19. Don’t move scans in Revit … unless you have to. It’s not recommended, but is possible. If you move items, link scans by shared coordinates.

20. Go dark. A white background is the default in Revit, but you can switch to black, which comes in handy when presenting light-colored features.

21. Place Recap files on their own work sets. This allows the client to load smaller work sets as needed when they open a file, avoiding the system slowdown that can occur when a giant file is accessed.

22. Use View Templates in Revit. These allow you to standardize the graphics and overrides of typical views such as plans, elevations, sections, and 3D views to speed up modeling and provide the client with a quick way to make additional views.

23. Create camera views. Model from the position of the scanner for any point cloud. This position has the best data view and density, making for easier modeling. 

24. Use Navisworks for color walkthroughs. One of the best ways to check your models to find mistakes and missing data is to walk through it in Navisworks with both the point cloud and 3D model.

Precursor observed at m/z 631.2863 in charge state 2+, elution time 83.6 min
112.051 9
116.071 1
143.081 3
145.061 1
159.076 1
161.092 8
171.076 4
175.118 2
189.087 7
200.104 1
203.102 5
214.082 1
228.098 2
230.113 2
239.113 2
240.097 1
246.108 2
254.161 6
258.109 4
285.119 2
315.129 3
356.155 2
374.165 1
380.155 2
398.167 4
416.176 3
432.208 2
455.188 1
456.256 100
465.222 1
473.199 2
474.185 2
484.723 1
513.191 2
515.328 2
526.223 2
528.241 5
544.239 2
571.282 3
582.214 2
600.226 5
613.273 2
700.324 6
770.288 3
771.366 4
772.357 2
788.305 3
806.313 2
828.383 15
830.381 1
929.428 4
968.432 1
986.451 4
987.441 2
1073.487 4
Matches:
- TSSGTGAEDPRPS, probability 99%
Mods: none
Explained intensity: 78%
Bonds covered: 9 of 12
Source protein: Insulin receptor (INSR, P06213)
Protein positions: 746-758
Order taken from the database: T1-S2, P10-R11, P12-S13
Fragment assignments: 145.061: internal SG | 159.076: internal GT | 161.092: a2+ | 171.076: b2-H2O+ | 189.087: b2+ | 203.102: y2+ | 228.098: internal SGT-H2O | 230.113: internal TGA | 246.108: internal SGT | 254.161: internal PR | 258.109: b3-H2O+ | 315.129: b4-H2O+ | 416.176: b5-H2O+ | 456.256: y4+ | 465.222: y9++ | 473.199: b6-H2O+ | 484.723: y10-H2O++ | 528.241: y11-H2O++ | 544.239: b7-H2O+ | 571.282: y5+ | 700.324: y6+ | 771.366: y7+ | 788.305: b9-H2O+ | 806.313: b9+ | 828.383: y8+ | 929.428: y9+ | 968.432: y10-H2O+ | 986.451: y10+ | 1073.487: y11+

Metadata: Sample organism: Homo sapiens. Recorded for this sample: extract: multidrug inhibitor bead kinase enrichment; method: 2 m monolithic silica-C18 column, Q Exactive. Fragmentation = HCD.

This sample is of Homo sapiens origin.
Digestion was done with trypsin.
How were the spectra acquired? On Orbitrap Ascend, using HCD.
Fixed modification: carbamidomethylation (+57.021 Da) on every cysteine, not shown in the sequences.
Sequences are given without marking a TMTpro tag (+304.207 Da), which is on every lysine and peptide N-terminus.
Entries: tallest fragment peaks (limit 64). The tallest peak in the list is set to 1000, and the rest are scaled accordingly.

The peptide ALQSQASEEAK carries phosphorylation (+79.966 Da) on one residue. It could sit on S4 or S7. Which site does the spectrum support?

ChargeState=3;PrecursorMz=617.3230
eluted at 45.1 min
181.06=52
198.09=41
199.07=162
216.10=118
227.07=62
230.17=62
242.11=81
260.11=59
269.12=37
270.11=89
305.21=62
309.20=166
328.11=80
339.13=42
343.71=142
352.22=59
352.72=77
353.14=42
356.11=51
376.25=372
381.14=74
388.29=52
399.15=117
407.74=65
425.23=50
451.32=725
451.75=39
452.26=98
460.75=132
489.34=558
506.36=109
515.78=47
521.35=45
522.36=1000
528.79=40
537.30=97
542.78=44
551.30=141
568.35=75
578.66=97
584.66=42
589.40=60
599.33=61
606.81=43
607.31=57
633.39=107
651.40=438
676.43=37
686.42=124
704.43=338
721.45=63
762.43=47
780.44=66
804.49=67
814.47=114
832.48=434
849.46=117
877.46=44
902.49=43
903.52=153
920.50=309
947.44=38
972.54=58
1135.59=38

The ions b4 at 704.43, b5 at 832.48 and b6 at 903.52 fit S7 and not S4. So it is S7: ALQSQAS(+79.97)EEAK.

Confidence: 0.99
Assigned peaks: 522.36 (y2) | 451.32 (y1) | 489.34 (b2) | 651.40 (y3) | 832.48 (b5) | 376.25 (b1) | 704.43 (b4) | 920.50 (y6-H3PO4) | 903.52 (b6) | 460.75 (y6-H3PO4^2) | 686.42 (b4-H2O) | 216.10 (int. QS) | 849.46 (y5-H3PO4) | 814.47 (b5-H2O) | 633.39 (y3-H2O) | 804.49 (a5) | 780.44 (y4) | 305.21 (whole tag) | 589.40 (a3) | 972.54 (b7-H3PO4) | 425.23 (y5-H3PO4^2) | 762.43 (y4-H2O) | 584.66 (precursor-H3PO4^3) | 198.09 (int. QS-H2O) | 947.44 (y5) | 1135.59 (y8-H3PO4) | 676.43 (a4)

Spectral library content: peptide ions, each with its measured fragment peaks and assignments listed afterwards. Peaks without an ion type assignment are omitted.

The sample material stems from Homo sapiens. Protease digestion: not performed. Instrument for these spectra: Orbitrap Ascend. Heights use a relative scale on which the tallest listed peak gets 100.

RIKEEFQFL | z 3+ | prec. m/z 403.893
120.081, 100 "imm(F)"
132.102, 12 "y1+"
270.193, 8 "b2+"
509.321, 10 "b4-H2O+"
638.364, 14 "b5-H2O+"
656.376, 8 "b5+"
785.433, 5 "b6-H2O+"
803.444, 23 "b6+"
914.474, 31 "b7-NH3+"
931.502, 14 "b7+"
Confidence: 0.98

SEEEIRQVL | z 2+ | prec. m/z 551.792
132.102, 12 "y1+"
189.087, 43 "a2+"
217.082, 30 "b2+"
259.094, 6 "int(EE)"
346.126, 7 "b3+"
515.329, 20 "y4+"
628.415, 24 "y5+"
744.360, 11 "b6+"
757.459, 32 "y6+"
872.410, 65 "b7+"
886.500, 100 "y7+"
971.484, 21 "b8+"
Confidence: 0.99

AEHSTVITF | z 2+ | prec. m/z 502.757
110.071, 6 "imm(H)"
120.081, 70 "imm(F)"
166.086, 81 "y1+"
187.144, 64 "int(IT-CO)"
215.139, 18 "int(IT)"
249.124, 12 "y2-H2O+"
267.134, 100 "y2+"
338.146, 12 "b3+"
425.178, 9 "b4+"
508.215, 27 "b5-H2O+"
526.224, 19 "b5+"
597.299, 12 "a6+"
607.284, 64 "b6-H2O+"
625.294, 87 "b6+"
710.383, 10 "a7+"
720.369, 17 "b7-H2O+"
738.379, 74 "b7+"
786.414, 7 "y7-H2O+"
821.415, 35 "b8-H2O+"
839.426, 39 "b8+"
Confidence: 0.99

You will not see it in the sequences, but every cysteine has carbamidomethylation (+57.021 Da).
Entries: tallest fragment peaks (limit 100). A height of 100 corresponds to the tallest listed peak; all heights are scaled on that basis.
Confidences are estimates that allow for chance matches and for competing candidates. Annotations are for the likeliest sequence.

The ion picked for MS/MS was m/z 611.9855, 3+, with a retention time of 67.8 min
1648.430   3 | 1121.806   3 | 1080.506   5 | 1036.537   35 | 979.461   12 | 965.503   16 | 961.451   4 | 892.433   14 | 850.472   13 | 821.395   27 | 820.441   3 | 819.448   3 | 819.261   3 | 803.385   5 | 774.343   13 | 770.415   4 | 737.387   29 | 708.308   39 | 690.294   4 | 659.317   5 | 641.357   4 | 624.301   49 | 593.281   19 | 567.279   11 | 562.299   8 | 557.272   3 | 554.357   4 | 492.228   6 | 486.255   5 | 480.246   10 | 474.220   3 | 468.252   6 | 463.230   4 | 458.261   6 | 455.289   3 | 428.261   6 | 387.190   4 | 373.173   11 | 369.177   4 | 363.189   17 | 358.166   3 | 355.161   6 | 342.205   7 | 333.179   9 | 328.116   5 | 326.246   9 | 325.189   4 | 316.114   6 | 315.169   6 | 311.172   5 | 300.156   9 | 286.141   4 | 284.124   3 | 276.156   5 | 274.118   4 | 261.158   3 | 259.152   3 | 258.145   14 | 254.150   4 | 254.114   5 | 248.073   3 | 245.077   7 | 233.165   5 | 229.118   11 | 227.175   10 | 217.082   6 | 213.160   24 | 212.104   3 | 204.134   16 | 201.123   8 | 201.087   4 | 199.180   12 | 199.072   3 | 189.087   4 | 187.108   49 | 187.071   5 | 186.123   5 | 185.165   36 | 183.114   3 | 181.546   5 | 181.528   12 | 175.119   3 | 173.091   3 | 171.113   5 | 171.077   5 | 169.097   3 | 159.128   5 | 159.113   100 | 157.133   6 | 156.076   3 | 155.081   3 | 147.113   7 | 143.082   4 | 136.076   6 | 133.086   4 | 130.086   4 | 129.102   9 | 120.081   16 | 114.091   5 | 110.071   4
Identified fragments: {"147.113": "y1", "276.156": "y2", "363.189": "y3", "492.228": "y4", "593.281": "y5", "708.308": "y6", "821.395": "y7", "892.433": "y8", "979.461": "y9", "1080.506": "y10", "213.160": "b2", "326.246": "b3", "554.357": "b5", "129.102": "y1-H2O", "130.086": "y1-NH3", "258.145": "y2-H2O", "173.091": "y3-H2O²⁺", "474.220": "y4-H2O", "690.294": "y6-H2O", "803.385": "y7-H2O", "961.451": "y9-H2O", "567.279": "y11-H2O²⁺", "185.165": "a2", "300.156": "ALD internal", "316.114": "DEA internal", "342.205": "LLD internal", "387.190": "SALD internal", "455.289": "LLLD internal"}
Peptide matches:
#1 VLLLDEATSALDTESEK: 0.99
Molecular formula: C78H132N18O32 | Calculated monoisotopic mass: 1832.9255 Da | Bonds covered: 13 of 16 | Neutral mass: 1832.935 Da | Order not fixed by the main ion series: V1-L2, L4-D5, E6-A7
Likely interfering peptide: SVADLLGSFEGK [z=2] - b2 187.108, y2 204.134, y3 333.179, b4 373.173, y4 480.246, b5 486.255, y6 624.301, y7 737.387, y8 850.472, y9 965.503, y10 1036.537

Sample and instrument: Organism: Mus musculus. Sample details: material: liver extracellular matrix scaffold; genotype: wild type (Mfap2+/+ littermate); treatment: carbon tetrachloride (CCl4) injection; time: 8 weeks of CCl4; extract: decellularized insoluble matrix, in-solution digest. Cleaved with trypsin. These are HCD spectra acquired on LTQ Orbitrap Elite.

25. Try automated feature extraction. Scanning collects a lot of data accurately, but manual modeling is still time-consuming and error-prone. Newly developed software like the EdgeWise product line extracts features automatically from the point cloud so they can be modeled in their precise locations, orientations, and dimension. The time savings can be significant.


If the four experts had to make one overall recommendation for both 3D modeling beginners and veterans alike, they’d say, “Don’t be afraid of new technology.” New and improved scanners and extraction/modeling software are being introduced all the time. Keep up with the times, give the new gear a try, and you’ll likely see faster results and continue improvement on your bottom line.